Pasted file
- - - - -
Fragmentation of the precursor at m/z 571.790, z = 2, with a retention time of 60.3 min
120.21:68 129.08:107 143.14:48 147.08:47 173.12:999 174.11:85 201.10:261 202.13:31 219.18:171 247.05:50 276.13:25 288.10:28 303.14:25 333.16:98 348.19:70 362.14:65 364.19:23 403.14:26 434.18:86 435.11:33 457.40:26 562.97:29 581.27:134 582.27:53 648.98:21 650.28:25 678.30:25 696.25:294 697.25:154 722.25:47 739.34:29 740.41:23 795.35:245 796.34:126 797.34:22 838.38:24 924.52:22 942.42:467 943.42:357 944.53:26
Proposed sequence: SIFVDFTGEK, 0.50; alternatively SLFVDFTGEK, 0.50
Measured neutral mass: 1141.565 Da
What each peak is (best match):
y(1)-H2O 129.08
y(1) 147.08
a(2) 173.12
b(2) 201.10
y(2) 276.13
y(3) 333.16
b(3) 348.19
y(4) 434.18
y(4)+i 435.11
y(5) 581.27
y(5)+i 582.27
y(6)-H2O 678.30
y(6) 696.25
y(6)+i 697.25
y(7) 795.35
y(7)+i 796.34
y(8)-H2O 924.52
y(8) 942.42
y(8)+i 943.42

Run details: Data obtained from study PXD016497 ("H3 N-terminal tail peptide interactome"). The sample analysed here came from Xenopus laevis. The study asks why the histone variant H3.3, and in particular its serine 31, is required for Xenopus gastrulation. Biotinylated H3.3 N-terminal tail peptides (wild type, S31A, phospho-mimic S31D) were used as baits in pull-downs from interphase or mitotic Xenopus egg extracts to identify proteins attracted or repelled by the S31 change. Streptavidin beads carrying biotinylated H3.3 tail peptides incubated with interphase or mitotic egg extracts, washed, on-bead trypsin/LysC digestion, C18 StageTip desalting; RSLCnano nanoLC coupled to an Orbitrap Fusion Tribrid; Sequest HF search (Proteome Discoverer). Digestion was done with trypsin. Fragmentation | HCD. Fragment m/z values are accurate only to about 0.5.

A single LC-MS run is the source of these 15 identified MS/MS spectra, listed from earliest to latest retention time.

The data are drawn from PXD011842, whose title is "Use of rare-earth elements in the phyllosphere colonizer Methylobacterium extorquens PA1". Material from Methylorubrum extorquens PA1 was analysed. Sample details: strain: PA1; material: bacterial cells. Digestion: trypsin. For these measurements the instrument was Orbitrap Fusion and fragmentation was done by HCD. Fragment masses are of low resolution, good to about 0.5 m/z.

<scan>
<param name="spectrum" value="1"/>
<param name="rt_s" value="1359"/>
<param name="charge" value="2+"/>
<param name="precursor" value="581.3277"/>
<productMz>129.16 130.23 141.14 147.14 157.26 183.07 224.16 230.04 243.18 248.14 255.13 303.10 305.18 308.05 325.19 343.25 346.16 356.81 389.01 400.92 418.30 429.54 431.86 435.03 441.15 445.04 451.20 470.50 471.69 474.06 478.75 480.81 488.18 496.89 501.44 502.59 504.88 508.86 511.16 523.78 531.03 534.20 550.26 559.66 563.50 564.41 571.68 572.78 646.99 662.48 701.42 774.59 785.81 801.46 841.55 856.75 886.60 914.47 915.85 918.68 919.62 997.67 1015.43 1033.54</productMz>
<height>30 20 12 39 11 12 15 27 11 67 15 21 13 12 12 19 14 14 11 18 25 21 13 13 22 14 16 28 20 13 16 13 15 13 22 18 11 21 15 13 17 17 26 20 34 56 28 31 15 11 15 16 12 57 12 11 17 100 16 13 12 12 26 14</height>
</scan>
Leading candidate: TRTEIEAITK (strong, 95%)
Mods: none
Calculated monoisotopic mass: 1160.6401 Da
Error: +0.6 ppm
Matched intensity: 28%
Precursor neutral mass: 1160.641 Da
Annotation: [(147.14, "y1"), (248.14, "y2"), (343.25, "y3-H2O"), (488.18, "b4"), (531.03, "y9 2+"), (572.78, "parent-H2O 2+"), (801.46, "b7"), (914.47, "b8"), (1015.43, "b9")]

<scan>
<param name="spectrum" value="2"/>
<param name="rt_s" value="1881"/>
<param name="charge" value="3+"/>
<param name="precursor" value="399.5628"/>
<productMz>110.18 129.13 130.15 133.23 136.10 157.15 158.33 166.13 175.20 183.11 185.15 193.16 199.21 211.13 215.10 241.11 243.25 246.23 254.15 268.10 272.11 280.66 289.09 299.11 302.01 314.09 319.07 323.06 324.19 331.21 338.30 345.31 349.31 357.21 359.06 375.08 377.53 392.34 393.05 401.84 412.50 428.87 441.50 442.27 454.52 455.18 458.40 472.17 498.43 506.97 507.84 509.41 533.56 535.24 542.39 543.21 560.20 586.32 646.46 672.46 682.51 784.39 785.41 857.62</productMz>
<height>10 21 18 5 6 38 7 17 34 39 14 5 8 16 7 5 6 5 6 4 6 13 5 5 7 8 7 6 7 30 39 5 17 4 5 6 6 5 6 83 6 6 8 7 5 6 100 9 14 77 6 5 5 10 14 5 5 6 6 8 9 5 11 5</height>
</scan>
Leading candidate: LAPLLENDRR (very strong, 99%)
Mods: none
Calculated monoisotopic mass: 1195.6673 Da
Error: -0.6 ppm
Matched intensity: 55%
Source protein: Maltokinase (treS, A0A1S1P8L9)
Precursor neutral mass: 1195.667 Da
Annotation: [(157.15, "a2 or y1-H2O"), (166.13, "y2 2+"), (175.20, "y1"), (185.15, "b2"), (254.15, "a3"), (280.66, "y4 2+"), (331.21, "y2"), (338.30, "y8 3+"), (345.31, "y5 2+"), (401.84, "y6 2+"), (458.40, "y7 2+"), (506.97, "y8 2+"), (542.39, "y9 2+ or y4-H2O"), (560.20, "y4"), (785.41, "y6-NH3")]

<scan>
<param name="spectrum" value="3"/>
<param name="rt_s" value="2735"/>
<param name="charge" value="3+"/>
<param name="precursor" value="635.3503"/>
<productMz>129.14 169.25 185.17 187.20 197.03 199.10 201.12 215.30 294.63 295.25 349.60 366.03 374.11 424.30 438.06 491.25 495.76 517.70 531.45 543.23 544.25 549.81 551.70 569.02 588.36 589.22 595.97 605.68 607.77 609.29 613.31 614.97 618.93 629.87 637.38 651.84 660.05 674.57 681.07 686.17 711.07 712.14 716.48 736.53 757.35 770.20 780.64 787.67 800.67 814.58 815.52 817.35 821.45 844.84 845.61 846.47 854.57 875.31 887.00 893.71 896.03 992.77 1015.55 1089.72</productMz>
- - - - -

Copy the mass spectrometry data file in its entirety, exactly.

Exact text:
Fragmentation of the precursor at m/z 571.790, z = 2, with a retention time of 60.3 min
120.21:68 129.08:107 143.14:48 147.08:47 173.12:999 174.11:85 201.10:261 202.13:31 219.18:171 247.05:50 276.13:25 288.10:28 303.14:25 333.16:98 348.19:70 362.14:65 364.19:23 403.14:26 434.18:86 435.11:33 457.40:26 562.97:29 581.27:134 582.27:53 648.98:21 650.28:25 678.30:25 696.25:294 697.25:154 722.25:47 739.34:29 740.41:23 795.35:245 796.34:126 797.34:22 838.38:24 924.52:22 942.42:467 943.42:357 944.53:26
Proposed sequence: SIFVDFTGEK, 0.50; alternatively SLFVDFTGEK, 0.50
Measured neutral mass: 1141.565 Da
What each peak is (best match):
y(1)-H2O 129.08
y(1) 147.08
a(2) 173.12
b(2) 201.10
y(2) 276.13
y(3) 333.16
b(3) 348.19
y(4) 434.18
y(4)+i 435.11
y(5) 581.27
y(5)+i 582.27
y(6)-H2O 678.30
y(6) 696.25
y(6)+i 697.25
y(7) 795.35
y(7)+i 796.34
y(8)-H2O 924.52
y(8) 942.42
y(8)+i 943.42

Run details: Data obtained from study PXD016497 ("H3 N-terminal tail peptide interactome"). The sample analysed here came from Xenopus laevis. The study asks why the histone variant H3.3, and in particular its serine 31, is required for Xenopus gastrulation. Biotinylated H3.3 N-terminal tail peptides (wild type, S31A, phospho-mimic S31D) were used as baits in pull-downs from interphase or mitotic Xenopus egg extracts to identify proteins attracted or repelled by the S31 change. Streptavidin beads carrying biotinylated H3.3 tail peptides incubated with interphase or mitotic egg extracts, washed, on-bead trypsin/LysC digestion, C18 StageTip desalting; RSLCnano nanoLC coupled to an Orbitrap Fusion Tribrid; Sequest HF search (Proteome Discoverer). Digestion was done with trypsin. Fragmentation | HCD. Fragment m/z values are accurate only to about 0.5.

A single LC-MS run is the source of these 15 identified MS/MS spectra, listed from earliest to latest retention time.

The data are drawn from PXD011842, whose title is "Use of rare-earth elements in the phyllosphere colonizer Methylobacterium extorquens PA1". Material from Methylorubrum extorquens PA1 was analysed. Sample details: strain: PA1; material: bacterial cells. Digestion: trypsin. For these measurements the instrument was Orbitrap Fusion and fragmentation was done by HCD. Fragment masses are of low resolution, good to about 0.5 m/z.

<scan>
<param name="spectrum" value="1"/>
<param name="rt_s" value="1359"/>
<param name="charge" value="2+"/>
<param name="precursor" value="581.3277"/>
<productMz>129.16 130.23 141.14 147.14 157.26 183.07 224.16 230.04 243.18 248.14 255.13 303.10 305.18 308.05 325.19 343.25 346.16 356.81 389.01 400.92 418.30 429.54 431.86 435.03 441.15 445.04 451.20 470.50 471.69 474.06 478.75 480.81 488.18 496.89 501.44 502.59 504.88 508.86 511.16 523.78 531.03 534.20 550.26 559.66 563.50 564.41 571.68 572.78 646.99 662.48 701.42 774.59 785.81 801.46 841.55 856.75 886.60 914.47 915.85 918.68 919.62 997.67 1015.43 1033.54</productMz>
<height>30 20 12 39 11 12 15 27 11 67 15 21 13 12 12 19 14 14 11 18 25 21 13 13 22 14 16 28 20 13 16 13 15 13 22 18 11 21 15 13 17 17 26 20 34 56 28 31 15 11 15 16 12 57 12 11 17 100 16 13 12 12 26 14</height>
</scan>
Leading candidate: TRTEIEAITK (strong, 95%)
Mods: none
Calculated monoisotopic mass: 1160.6401 Da
Error: +0.6 ppm
Matched intensity: 28%
Precursor neutral mass: 1160.641 Da
Annotation: [(147.14, "y1"), (248.14, "y2"), (343.25, "y3-H2O"), (488.18, "b4"), (531.03, "y9 2+"), (572.78, "parent-H2O 2+"), (801.46, "b7"), (914.47, "b8"), (1015.43, "b9")]

<scan>
<param name="spectrum" value="2"/>
<param name="rt_s" value="1881"/>
<param name="charge" value="3+"/>
<param name="precursor" value="399.5628"/>
<productMz>110.18 129.13 130.15 133.23 136.10 157.15 158.33 166.13 175.20 183.11 185.15 193.16 199.21 211.13 215.10 241.11 243.25 246.23 254.15 268.10 272.11 280.66 289.09 299.11 302.01 314.09 319.07 323.06 324.19 331.21 338.30 345.31 349.31 357.21 359.06 375.08 377.53 392.34 393.05 401.84 412.50 428.87 441.50 442.27 454.52 455.18 458.40 472.17 498.43 506.97 507.84 509.41 533.56 535.24 542.39 543.21 560.20 586.32 646.46 672.46 682.51 784.39 785.41 857.62</productMz>
<height>10 21 18 5 6 38 7 17 34 39 14 5 8 16 7 5 6 5 6 4 6 13 5 5 7 8 7 6 7 30 39 5 17 4 5 6 6 5 6 83 6 6 8 7 5 6 100 9 14 77 6 5 5 10 14 5 5 6 6 8 9 5 11 5</height>
</scan>
Leading candidate: LAPLLENDRR (very strong, 99%)
Mods: none
Calculated monoisotopic mass: 1195.6673 Da
Error: -0.6 ppm
Matched intensity: 55%
Source protein: Maltokinase (treS, A0A1S1P8L9)
Precursor neutral mass: 1195.667 Da
Annotation: [(157.15, "a2 or y1-H2O"), (166.13, "y2 2+"), (175.20, "y1"), (185.15, "b2"), (254.15, "a3"), (280.66, "y4 2+"), (331.21, "y2"), (338.30, "y8 3+"), (345.31, "y5 2+"), (401.84, "y6 2+"), (458.40, "y7 2+"), (506.97, "y8 2+"), (542.39, "y9 2+ or y4-H2O"), (560.20, "y4"), (785.41, "y6-NH3")]

<scan>
<param name="spectrum" value="3"/>
<param name="rt_s" value="2735"/>
<param name="charge" value="3+"/>
<param name="precursor" value="635.3503"/>
<productMz>129.14 169.25 185.17 187.20 197.03 199.10 201.12 215.30 294.63 295.25 349.60 366.03 374.11 424.30 438.06 491.25 495.76 517.70 531.45 543.23 544.25 549.81 551.70 569.02 588.36 589.22 595.97 605.68 607.77 609.29 613.31 614.97 618.93 629.87 637.38 651.84 660.05 674.57 681.07 686.17 711.07 712.14 716.48 736.53 757.35 770.20 780.64 787.67 800.67 814.58 815.52 817.35 821.45 844.84 845.61 846.47 854.57 875.31 887.00 893.71 896.03 992.77 1015.55 1089.72</productMz>